The YAML file for Orestes Brownson is below, and there is another sample file for Charles Wharton in the Gist. You’ll notice that at the outermost level of indentation, there are keys and values for basic biographical information, such as born: 1803-09-16. The most important part of the model is the list of conversions, which is a YAML array as signaled by the - character and indentation. The markup for the notes field (notes: >) lets that field contain as many paragraphs as necessary. Finally, the source array has one value (@carey_orestes_2004) which is the key to an entry in my BibTeX database, which I’ve added with Vim’s autocomplete function.

<span class=“c1”># A model of a convert's life</span>
<span class=“nn”>—</span>
<span class=“s”>name-last</span>       <span class=“pi”>:</span> <span class=“s”>Brownson</span>
<span class=“s”>name-first</span>      <span class=“pi”>:</span> <span class=“s”>Orestes Augustus</span>
<span class=“s”>born</span>            <span class=“pi”>:</span> <span class=“s”>1803-09-16</span>
<span class=“s”>died</span>            <span class=“pi”>:</span> <span class=“s”>1876-04-17</span>
<span class=“s”>birth-religion</span>  <span class=“pi”>:</span> <span class=“s”>Congregationalism</span>

<span class=“s”>conversions</span> <span class=“pi”>:</span>

<span class=“pi”>-</span> <span class=“s”>origin-religion</span> <span class=“pi”>:</span> <span class=“s”>Congregationalism</span> <span class=“s”>destination-religion</span> <span class=“pi”>:</span> <span class=“s”>Presbyterianism</span> <span class=“s”>date</span> <span class=“pi”>:</span> <span class=“s”>1822</span> <span class=“s”>ritual</span> <span class=“pi”>:</span> <span class=“s”>church membership</span> <span class=“s”>citation</span> <span class=“pi”>:</span> <span class=“s”>ANB</span> <span class=“s”>notes</span> <span class=“pi”>:</span> <span class=“pi”>></span> <span class=“no”>Brownson's change to congregationalism was more denominational </span> <span class=“no”>switching than a change in conscience.</span>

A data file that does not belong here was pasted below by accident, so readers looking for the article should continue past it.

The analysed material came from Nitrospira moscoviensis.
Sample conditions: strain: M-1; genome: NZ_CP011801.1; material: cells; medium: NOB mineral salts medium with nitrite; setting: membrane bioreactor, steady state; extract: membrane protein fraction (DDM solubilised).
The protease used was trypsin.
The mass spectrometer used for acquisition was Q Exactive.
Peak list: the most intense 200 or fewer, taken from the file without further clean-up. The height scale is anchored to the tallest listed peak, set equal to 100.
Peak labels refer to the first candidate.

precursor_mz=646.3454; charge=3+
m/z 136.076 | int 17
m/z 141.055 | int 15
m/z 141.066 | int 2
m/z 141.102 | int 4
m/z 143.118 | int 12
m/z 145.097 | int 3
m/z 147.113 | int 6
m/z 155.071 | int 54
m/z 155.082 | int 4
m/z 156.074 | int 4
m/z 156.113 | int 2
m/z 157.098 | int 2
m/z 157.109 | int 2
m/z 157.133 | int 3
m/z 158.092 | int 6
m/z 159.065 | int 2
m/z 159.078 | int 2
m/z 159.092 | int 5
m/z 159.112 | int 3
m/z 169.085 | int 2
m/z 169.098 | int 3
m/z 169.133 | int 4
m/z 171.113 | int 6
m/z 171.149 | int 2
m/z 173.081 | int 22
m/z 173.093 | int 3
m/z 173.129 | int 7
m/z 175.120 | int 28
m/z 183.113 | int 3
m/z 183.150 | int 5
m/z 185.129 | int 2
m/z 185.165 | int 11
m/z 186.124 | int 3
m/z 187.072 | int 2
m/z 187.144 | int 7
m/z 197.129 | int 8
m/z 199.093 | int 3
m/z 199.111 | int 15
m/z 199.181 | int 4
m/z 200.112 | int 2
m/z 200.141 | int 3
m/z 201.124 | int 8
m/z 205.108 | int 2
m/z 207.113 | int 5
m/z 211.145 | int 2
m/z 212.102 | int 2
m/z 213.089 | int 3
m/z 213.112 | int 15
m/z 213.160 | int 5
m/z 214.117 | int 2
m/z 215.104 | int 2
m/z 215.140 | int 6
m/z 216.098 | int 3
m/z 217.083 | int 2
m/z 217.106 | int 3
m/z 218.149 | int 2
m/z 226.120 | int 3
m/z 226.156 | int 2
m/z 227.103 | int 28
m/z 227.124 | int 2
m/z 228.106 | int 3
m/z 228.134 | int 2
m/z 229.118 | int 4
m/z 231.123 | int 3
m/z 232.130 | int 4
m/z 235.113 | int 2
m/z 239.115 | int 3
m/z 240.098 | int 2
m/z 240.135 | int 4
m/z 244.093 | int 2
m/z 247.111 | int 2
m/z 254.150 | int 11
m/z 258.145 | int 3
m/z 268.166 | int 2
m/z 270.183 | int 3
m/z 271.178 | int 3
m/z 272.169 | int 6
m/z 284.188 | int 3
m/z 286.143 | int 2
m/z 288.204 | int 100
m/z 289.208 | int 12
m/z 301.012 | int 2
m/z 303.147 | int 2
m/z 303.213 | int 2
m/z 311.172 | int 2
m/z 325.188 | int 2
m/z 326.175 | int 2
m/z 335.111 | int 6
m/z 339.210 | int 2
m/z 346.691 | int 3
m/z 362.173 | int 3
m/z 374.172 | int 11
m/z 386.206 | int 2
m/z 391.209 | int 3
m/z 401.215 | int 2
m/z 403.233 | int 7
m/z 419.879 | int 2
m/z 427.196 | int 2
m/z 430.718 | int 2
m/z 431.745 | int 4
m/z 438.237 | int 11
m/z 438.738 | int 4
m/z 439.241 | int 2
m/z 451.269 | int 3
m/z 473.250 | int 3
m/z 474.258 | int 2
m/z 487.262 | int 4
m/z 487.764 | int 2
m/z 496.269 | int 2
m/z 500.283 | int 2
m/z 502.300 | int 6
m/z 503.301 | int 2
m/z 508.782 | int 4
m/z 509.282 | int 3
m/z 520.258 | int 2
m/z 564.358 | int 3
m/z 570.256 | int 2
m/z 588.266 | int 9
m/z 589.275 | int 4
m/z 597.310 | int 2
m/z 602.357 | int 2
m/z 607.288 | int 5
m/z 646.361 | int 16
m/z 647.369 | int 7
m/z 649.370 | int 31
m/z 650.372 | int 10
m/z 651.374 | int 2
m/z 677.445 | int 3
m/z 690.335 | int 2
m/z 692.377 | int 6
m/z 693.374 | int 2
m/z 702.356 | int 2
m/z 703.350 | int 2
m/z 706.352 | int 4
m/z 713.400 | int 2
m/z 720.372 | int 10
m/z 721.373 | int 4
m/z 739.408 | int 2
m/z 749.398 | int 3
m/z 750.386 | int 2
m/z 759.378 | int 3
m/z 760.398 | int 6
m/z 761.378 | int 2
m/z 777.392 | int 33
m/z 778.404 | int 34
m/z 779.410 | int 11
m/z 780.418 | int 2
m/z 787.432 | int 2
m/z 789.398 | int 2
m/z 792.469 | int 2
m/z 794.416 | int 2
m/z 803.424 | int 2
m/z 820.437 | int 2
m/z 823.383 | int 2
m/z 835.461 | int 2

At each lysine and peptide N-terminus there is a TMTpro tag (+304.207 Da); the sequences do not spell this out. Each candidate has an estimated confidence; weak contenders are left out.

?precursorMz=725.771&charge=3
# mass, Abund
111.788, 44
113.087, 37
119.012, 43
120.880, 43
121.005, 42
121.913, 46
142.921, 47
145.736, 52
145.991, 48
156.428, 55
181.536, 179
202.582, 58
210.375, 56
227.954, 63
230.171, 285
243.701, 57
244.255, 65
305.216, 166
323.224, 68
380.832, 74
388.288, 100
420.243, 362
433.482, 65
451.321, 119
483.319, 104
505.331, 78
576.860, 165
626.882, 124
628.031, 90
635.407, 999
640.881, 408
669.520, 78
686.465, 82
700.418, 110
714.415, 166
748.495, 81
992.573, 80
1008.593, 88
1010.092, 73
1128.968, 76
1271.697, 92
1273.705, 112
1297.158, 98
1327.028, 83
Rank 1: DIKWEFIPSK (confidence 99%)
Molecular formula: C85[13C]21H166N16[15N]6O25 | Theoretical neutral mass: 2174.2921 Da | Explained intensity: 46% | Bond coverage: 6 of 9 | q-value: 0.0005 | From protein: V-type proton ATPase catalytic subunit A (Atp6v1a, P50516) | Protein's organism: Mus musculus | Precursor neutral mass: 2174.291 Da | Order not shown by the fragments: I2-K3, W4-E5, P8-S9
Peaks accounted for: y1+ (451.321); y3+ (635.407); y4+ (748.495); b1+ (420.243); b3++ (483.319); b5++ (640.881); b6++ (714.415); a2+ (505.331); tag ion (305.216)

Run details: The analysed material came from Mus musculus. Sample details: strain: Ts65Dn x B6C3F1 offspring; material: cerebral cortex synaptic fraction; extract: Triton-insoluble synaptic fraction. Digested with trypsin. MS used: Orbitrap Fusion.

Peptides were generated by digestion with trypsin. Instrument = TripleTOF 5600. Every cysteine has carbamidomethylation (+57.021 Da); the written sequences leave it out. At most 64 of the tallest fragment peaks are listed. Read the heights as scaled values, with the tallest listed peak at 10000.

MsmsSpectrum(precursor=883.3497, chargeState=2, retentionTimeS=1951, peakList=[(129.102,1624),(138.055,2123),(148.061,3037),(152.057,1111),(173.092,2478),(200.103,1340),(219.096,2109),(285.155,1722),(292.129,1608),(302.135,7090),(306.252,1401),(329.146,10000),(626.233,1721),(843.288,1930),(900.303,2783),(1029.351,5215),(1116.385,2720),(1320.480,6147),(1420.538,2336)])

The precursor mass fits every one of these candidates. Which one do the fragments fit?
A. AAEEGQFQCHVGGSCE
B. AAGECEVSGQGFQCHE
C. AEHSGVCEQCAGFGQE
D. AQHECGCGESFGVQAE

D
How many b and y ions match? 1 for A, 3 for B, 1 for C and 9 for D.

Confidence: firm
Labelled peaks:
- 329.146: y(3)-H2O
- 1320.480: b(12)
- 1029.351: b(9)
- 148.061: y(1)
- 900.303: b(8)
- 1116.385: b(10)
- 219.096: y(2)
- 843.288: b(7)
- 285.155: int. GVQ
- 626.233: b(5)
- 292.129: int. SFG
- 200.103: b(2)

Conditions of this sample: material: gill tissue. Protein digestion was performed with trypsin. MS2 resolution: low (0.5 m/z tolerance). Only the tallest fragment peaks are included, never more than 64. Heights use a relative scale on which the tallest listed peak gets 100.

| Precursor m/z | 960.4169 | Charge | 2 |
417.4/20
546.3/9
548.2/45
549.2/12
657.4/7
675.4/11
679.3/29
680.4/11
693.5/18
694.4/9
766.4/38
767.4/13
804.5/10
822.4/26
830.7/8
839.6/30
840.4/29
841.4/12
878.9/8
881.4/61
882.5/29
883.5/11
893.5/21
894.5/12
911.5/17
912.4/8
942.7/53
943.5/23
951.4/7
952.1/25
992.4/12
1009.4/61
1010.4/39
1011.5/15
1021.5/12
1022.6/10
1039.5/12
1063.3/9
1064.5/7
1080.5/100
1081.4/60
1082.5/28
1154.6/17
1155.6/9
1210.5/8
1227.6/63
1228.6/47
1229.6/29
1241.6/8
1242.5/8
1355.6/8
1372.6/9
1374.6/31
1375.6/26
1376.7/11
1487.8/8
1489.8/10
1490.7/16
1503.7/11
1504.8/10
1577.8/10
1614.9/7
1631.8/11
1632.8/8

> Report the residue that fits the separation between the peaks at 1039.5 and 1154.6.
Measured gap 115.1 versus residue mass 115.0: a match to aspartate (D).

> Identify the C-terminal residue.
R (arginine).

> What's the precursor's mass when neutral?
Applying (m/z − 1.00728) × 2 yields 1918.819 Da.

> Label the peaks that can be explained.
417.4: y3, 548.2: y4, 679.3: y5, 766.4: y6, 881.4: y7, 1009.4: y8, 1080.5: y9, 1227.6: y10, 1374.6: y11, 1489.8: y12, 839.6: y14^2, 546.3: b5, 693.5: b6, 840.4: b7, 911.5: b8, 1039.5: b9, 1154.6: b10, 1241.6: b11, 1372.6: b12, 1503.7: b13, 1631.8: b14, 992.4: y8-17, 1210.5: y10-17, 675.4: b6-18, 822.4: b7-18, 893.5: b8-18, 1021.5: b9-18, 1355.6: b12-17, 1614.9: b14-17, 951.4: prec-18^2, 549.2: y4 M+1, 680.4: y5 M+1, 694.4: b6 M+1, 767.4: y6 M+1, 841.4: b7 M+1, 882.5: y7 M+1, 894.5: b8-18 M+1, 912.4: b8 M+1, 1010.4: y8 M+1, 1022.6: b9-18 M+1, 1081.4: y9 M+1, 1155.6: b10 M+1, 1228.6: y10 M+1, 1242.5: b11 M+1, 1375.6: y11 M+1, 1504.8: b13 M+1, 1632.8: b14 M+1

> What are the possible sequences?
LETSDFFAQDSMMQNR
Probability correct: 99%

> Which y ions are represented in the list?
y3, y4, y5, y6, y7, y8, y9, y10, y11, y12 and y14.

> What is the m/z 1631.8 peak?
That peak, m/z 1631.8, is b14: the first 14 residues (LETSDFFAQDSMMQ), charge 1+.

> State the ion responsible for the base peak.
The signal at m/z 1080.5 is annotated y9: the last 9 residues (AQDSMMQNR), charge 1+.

<span class=“pi”>-</span> <span class=“s”>origin-religion</span> <span class=“pi”>:</span> <span class=“s”>Presbyterianism</span> <span class=“s”>destination-religion</span> <span class=“pi”>:</span> <span class=“s”>Universalism</span> <span class=“s”>date</span> <span class=“pi”>:</span> <span class=“s”>1826</span> <span class=“s”>ritual</span> <span class=“pi”>:</span> <span class=“s”>ordination</span> <span class=“s”>location</span> <span class=“pi”>:</span> <span class=“s2”>”</span><span class=“s”>Jaffrey,</span><span class=“nv”> </span><span class=“s”>New</span><span class=“nv”> </span><span class=“s”>Hampshire”</span> <span class=“s”>citation</span> <span class=“pi”>:</span> <span class=“s”>ANB</span> <span class=“s”>notes</span> <span class=“pi”>:</span> <span class=“pi”>></span> <span class=“no”>“He would later refer to his years in this fold as 'the most </span> <span class=“no”>anti-Christian period of my life'” (ANB).</span>